A snake bite that saw Daniel Safari Katheku’s leg amputated would have slowed his life. Instead, it sharpened his competitive edge. He is now an international skier
Sandra Wekesa @andayisandra
In the dusty plains of Mwingi, deep in some remote village, Daniel Safari Katheku innocently played with his peers without a care in the world. As a five-year-old, never had he envisioned himself trade playing the dry and thirsty grounds of Mwingi with skiing the snow-packed slopes of South Korean mountains.
But what happened on this jolly day of 1997 may have turned tragic for a young soul, but against all odds did set Katheku on a path to conquering the mountains, becoming a skier of international repute.
On the fateful day, Daniel remembers a puff adder striking his foot at the speed of lightning turning playtime into a tragic affair. But as luck may have had it, Daniel’s life was saved. But he had to lose the lower part of his leg after medics at Mwingi General Hospital were forced to amputate it.
Hope against hope
Two decades later, the loss of his leg has not slowed his life. It has neither shattered his dreams nor hopes. But it has put him into the select group of people who have national anthems played for them, not because they are Heads of State, but because they are elite athletes. He is an international skier.
But how did a boy from a dusty village end up competing in snow fields of South Korea? Katheku remembers going about his studies at Joy Town Secondary School, Thika in 2013 when he bumped onto a programme online. Since he had interest in athletics, he decided to venture into it.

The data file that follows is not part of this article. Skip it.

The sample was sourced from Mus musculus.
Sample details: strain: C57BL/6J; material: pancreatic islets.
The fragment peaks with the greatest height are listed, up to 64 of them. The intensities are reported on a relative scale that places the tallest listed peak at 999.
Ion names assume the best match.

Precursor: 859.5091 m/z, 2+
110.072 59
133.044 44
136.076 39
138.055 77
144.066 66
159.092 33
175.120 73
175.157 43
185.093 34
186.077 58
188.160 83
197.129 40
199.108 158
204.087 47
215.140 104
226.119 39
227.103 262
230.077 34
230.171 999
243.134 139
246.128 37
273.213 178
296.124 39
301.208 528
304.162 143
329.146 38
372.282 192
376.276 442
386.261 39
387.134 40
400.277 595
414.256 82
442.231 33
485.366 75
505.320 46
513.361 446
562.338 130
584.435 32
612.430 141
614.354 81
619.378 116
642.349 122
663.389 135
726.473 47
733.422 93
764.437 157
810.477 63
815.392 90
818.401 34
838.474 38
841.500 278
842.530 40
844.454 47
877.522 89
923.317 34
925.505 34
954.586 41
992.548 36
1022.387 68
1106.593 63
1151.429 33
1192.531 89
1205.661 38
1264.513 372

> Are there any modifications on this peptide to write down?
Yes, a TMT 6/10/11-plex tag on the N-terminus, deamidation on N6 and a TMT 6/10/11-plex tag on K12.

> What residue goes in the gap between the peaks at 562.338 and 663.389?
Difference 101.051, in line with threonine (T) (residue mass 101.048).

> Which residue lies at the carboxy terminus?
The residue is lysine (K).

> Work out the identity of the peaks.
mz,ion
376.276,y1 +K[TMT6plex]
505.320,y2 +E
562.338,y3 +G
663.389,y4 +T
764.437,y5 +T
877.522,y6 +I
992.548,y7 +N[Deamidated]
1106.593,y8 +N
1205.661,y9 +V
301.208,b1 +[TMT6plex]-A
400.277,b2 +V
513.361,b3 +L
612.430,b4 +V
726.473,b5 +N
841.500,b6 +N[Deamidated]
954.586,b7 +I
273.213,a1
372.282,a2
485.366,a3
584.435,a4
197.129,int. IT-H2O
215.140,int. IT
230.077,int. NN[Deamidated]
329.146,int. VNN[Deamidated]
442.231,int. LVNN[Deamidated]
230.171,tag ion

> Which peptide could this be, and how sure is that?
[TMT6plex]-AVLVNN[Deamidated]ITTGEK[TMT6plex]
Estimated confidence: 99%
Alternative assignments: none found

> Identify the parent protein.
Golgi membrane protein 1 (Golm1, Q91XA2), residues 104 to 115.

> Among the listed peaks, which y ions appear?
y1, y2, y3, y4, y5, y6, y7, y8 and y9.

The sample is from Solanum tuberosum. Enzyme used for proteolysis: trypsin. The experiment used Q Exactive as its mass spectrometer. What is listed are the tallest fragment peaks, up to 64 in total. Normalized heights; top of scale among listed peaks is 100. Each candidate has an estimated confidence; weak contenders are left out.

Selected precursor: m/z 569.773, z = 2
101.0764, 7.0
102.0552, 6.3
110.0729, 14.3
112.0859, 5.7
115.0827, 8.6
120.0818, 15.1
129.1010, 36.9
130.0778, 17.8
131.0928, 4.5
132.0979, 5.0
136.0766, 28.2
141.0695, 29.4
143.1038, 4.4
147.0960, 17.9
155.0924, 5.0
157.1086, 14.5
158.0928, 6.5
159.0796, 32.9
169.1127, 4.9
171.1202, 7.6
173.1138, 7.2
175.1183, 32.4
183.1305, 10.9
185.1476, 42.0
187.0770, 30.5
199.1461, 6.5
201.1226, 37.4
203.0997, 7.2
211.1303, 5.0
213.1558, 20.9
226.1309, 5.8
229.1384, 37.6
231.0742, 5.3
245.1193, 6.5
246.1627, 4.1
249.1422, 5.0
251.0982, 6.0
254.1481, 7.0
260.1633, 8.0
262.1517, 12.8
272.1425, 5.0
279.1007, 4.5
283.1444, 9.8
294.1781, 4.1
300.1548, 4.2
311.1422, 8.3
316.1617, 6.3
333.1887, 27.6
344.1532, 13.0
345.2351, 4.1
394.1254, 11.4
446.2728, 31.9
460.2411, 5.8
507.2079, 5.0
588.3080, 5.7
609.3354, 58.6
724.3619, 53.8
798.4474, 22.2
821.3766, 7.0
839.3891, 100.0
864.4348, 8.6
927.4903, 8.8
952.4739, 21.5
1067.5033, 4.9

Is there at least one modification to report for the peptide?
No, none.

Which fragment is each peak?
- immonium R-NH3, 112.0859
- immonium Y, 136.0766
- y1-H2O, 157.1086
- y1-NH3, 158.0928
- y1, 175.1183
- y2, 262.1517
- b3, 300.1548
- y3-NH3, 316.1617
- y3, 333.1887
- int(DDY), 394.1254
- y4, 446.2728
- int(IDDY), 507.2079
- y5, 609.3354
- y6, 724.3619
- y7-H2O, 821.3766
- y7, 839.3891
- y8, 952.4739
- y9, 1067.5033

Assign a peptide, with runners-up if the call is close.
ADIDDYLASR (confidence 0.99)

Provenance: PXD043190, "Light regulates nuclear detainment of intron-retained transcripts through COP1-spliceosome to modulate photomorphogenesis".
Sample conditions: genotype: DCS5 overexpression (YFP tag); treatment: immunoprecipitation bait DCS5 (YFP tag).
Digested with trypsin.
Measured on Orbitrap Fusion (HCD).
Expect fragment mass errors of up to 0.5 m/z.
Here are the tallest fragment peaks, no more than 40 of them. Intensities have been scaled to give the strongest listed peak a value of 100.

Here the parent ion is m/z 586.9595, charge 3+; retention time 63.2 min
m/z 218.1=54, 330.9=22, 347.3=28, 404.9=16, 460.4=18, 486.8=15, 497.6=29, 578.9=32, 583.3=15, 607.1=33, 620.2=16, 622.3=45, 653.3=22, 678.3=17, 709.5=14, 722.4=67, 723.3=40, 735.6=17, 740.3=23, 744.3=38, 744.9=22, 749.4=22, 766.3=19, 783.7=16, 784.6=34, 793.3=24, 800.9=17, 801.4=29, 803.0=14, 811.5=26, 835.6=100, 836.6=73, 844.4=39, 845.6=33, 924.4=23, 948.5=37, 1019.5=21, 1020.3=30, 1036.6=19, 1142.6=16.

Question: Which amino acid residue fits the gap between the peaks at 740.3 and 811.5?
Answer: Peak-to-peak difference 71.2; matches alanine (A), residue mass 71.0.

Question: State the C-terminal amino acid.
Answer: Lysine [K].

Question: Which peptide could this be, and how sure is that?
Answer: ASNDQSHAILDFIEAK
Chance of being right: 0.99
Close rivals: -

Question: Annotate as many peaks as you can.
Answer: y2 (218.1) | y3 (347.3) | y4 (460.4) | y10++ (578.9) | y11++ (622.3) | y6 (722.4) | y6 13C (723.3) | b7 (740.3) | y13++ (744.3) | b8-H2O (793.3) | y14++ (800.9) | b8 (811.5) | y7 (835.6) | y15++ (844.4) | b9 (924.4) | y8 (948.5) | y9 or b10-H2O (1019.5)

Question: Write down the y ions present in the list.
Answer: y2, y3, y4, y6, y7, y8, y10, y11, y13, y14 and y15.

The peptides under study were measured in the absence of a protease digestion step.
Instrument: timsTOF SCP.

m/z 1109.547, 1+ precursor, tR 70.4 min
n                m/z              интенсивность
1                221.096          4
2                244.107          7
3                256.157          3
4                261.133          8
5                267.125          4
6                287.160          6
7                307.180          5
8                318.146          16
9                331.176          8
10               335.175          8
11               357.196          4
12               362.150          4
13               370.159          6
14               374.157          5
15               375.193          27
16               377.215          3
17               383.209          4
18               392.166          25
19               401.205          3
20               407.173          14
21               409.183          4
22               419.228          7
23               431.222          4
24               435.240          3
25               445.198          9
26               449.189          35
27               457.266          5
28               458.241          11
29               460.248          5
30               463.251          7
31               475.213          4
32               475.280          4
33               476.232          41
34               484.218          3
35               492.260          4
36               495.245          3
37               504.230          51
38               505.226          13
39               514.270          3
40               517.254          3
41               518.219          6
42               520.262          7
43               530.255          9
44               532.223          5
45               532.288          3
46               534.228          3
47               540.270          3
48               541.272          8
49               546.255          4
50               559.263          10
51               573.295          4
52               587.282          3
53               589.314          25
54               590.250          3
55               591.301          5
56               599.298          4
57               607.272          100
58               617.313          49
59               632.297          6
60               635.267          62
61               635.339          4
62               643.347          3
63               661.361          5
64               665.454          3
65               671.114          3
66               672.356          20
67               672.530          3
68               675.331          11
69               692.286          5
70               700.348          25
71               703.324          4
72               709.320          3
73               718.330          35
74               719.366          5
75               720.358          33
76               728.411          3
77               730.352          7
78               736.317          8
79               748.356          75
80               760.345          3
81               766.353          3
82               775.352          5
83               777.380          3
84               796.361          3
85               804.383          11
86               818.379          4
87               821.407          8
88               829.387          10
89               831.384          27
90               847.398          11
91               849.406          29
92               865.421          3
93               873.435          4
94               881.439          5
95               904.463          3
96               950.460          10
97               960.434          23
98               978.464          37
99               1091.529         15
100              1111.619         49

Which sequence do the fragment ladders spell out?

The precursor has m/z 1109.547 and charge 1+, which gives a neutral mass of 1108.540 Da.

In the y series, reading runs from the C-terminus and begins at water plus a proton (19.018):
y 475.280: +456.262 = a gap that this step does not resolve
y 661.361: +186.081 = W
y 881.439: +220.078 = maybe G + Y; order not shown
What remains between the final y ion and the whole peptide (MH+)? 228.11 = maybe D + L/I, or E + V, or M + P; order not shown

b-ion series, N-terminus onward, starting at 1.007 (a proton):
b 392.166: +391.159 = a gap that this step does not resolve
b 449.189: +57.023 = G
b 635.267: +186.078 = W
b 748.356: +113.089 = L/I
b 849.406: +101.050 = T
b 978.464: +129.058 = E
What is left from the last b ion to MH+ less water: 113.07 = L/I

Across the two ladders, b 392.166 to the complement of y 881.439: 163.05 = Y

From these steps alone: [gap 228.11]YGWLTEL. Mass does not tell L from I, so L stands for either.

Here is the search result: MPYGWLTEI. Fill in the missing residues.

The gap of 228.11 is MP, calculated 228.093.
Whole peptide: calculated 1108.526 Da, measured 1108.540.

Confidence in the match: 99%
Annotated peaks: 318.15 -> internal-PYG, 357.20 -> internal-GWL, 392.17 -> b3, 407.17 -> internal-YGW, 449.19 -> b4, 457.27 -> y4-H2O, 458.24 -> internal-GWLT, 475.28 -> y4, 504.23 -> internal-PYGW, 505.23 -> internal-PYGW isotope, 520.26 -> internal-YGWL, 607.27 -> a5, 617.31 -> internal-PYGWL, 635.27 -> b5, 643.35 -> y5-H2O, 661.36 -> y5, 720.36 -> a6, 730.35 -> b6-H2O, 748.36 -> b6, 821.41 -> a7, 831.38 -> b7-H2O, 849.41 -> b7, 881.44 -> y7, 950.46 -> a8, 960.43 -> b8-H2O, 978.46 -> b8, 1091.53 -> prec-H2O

“Dream Programme, by South Koreans, was meant to help non-winter countries participate in skiing. At first, I didn’t have any knowledge of the sport. But it interested me. So, when the programme representatives came to Kenya the same year, I was lucky to be among those picked and sponsored for training in Korea,” Katheku recalls.
His training wasn’t a walk in the park because he had to master the skills fast and on one leg. The other challenge was adapting to the freezing weather in South Korea. Even so, he perfected his skills and started participating in international skiing competitions. In as much as he didn’t believe that he could do it, he made sure that his stay abroad was worthwhile.
In 2014, while still skiing in South Korea, he was called to Turkey, by Mermet Turkesh, one of the managers of Turkey Airline, who had started a football club. Katheku, therefore, played professional amputee football in Turkey for Abysk Amputee FC between 2014 and 2016.
The 26-year-old says that he was privileged when a well-wisher gave him a prosthetic leg as a Christmas gift. “It was such a glorious moment because at least for the first time in 20 years I was able to walk just like any other person,” he says.
Walking on two legs brought a feeling of nostalgia. “I remember the last time I walked with my two legs, I was playing with my friends when a snake bit me. I got to Mwingi General Hospital in good time to save my life. I was later referred to Garissa Provincial Hospital since it was more equipped to treat snake bites,” he recalls.
His parents had to sell almost everything in their possession to settle the hospital bills. He underwent depression for he didn’t know how best he would face life with just one leg. “Also, many people in school didn’t want to associate with me. Superstitious people thought I was cursed, therefore I lost so many friends. They thought I would amount to nothing. Perhaps become a village cobbler if luck was on my side,” he narrates.
But he proved naysayers wrong. “In high school, I would participate in every competition that came up. It wasn’t easy as I used to walk in crutches. But at least I would do my level best to win and make my school and myself proud. I was good at high jump. I also played football as a striker,” says Daniel.
Now with all his practice and knowledge on skiing, he is looking forward to disability sport classification in Netherlands in November. “Disability sports classification is a system that allows for fair competition between people with different types of disabilities,” he says.
His parting shot to any person living with disability is that hard work pays. “Instead of pity partying and seeking sympathy from others, it would be great to just stand up for yourself,” Katheku advises.